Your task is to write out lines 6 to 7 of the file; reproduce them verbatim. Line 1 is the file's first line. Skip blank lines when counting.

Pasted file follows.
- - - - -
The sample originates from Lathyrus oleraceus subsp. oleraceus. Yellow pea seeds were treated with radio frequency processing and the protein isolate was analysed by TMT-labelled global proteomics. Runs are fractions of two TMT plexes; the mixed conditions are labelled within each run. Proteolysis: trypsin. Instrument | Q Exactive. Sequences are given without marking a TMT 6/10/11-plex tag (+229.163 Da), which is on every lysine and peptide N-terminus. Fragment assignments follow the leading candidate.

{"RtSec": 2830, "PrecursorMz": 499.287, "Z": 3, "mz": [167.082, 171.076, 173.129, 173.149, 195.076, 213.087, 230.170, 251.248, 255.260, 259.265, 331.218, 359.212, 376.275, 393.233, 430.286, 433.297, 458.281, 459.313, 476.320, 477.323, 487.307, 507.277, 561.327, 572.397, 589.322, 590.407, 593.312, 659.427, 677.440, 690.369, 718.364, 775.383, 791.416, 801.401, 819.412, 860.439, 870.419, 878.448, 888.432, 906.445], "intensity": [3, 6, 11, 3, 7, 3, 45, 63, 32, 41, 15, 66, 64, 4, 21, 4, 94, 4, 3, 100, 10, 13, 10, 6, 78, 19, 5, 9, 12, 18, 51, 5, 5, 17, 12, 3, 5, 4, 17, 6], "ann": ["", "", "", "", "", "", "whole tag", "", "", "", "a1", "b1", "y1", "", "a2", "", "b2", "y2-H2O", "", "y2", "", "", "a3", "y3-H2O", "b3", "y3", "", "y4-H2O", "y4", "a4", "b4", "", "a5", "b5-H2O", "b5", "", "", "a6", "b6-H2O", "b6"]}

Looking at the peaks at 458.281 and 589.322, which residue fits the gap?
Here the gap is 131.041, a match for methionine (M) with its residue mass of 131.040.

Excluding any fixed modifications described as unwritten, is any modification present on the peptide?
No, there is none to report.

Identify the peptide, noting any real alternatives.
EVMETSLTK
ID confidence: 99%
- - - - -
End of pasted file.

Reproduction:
No, there is none to report.

Identify the peptide, noting any real alternatives.